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Genome Sequencing: Aid in Drug-Resistant Tuberculosis Treatment [VIDEO]

Update Date: Mar 25, 2017 10:03 AM EDT

The World Health Organization (WHO) lists drug-resistant tuberculosis (TB) as an important public health concern. The disease caused by the bacterium Mycobacterium tuberculosis, was easily curable and preventable in the early part of the century but recently, drug-resistant strains have appeared making the disease harder to combat. Genome sequencing of these strains may just be the solution researchers are looking for.

Drug-resistant tuberculosis is making the global attempt to eradicate the disease very difficult. For every five new cases of the disease, there is one that is resistant to at least one major anti-tuberculosis drug. There is also a chance that some of these cases are resistant to two or more first-line drugs used to fight tuberculosis, the News Medical reported.

Drug-resistant tuberculosis can happen if treatment is mismanaged. Some point to reasons such as drugs are of poor quality, drugs are not available, patients are prescribed the wrong treatment or just patients just don't finish the whole course of antibiotic treatment.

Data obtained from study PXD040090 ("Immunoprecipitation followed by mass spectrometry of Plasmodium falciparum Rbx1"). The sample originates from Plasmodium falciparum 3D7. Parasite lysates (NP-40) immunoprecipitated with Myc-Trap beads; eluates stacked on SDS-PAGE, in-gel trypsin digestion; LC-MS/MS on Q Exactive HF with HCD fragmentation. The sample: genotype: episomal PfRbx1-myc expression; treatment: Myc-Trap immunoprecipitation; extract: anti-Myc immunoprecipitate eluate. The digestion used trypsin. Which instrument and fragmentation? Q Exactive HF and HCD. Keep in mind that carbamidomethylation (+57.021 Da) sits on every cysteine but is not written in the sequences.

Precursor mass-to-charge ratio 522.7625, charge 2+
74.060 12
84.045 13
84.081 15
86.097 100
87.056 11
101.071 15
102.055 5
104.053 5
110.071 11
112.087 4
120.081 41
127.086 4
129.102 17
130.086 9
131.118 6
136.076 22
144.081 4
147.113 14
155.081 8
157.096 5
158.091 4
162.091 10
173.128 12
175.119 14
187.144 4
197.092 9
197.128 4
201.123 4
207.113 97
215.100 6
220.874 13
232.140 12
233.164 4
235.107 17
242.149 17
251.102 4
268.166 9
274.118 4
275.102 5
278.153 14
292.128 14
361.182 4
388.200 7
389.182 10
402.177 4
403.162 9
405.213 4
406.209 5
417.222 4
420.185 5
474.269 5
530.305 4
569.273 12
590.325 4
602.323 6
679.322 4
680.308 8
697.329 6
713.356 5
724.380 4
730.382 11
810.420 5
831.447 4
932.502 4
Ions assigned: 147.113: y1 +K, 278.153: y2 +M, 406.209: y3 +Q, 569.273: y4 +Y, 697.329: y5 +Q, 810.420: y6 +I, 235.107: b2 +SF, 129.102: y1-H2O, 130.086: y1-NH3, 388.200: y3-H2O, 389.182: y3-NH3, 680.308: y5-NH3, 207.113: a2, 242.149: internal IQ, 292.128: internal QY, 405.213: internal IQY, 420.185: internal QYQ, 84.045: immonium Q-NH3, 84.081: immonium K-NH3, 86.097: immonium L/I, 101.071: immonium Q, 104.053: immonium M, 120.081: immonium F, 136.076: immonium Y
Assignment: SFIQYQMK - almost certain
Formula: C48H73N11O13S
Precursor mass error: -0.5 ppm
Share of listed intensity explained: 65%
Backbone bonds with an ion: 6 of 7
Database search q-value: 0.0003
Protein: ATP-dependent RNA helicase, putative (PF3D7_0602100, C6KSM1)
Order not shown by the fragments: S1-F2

While new antibiotics that combat drug-resistant strains, genome sequencing these strains are a seen as a more effective solution. The process developed by researchers from Oxford and Birmingham can speed up the the diagnosis as to what kind of strain is affecting the patient thereby expedite treatment and recovery. The chances of the disease spreading are greatly limited, the BBC reported.

Genome sequencing can identify the order of the DNA in the drug-resistant strains. Data can be interpreted from the sequenced DNA in order to understand why the disease mutate and avoid the most powerful drugs.

The WHO have different classifications of the resistance to drugs. Mono-resistance refers to resistance to one anti-TB drug while poly-resistance is characterized to more than one anti-TB drug. Other types include multi-drug resistance, extensive drug resistance and rifampicin resistance.

 The WHO hopes to add more to the 49 million lives saved by TB treatment since 2000 and hopes that they can eradicate the disease by 2025.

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